BROWNIt was during -- it was 1989 and during my freshman college orientation week that I had picked up some literature. And I believe it was literature from PETA. And I picked up ones about animals being used in experimentation for medical research, for cosmetic testing, animals that are used in entertainment, the circuses, the horrors of zoos, the puppy mills, and how we treat the animals we eat, the treatment or farm animals.
BROWNThese were issues that I had never stopped to think about. And, of course, you know, feeling in my heart of hearts that I loved animals, that love was only directed to dogs and cats. And you hear many people say, oh, I love animals. But we compartmentalize animals in those we love and those we eat. So that was the awakening, and, within a few weeks, I became vegetarian. I also selected a class that was all about public speaking.
BROWNIt was a speech class, and we could choose a topic that we needed to focus on for the entire semester. I chose animal rights. And it was during that semester, you know, which was wonderful for class research, that I was able to really dive in and do the research on our ill treatment of animals across the spectrum. I was -- also, I became depressed because I realized that many animals had suffered to save my life with the chemotherapy drugs and the various treatments that had all previously been tested on animals.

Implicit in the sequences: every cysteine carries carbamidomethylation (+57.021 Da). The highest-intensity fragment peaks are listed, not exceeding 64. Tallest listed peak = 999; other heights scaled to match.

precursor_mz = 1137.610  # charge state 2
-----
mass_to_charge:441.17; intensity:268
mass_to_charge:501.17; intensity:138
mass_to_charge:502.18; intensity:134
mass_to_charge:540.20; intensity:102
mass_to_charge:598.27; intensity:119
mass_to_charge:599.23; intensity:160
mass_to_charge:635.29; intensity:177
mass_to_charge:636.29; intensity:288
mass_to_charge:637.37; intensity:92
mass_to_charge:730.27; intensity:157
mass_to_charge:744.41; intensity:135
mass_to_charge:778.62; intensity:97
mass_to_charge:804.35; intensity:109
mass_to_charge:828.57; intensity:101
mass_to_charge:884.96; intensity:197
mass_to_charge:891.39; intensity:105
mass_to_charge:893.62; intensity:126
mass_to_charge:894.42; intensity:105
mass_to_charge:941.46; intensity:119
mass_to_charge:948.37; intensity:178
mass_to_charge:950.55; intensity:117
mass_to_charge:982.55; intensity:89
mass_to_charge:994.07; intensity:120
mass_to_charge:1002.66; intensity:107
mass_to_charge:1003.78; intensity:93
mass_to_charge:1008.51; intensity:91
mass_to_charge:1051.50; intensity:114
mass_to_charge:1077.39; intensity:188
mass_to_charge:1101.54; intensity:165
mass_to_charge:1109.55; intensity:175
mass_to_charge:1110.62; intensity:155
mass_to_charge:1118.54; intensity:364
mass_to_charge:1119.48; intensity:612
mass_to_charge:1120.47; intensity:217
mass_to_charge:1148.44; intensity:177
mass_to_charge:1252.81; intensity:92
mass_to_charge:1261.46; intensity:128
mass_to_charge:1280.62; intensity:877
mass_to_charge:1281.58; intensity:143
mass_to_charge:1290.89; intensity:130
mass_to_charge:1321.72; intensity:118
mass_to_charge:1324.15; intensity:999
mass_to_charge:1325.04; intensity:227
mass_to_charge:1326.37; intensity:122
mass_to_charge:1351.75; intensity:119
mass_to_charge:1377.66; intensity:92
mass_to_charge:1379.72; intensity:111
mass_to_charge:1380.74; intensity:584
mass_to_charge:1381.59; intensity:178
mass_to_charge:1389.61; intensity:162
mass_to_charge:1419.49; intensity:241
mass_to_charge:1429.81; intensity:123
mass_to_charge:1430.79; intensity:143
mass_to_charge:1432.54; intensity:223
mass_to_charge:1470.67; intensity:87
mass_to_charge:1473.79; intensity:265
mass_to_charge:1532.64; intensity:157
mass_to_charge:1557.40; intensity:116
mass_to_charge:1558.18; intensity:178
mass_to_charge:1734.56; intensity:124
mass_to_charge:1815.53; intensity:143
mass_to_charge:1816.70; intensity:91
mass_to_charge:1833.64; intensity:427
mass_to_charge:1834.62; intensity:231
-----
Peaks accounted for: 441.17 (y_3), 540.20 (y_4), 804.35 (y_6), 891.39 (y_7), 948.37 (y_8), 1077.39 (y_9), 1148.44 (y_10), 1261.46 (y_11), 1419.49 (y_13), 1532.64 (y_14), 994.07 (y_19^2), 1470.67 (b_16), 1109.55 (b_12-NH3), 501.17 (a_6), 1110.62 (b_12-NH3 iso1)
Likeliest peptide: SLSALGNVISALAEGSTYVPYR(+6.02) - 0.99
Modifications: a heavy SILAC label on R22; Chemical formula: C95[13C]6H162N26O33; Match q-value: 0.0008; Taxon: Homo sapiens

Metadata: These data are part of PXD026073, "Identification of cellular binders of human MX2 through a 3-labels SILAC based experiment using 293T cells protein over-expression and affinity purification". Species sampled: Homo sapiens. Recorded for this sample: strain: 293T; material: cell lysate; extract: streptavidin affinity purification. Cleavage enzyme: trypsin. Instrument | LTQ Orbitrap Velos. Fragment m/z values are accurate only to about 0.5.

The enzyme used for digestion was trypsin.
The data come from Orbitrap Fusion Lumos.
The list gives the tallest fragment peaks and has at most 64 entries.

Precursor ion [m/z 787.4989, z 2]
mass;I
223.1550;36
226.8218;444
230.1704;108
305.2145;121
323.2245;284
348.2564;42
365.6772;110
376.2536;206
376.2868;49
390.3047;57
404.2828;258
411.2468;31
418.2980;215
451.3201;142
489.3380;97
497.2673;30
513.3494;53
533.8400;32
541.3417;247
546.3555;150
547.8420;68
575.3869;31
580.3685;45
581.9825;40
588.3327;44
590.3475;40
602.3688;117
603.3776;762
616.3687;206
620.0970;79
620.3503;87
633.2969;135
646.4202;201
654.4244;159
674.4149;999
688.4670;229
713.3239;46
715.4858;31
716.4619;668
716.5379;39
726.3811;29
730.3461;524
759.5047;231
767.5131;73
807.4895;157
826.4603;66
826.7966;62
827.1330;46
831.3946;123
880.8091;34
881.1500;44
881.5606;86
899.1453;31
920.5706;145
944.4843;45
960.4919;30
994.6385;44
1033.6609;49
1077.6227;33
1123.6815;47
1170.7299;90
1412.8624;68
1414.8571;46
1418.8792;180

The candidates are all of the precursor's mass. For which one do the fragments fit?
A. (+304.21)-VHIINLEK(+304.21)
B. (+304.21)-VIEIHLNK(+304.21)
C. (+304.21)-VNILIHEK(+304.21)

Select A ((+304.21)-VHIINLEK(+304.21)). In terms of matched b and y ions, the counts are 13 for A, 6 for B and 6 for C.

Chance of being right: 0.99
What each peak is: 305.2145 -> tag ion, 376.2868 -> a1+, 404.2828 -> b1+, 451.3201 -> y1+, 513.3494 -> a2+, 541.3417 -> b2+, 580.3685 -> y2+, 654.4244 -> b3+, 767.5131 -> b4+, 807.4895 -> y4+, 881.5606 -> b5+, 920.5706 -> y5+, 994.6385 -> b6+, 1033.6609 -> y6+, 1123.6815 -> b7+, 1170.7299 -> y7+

BROWNAnd, again, that sort of planted another seed of why don't we talk about this? Why aren't these things brought up in school? But so, you know, I became a PETA supporter. I would go to circus protests and that sort of thing. But it wasn't until I left Louisville -- I had attended three years at University of Louisville, taken a photography class, decided I wanted to get into camera work, motion picture work, and I moved to Chicago and studied film and television at Columbia College.
BROWNAnd it was there, while I was waiting tables at the famous Chicago Diner, which is one of the country's oldest vegetarian restaurants, meat-free since '83, that I -- there was a woman at one of my tables, and I saw in front of her, you know, some PETA letterhead. And it was like I was meeting a movie star. And I had asked her, do you work for PETA? And she said that she did, and she told me why she was in town.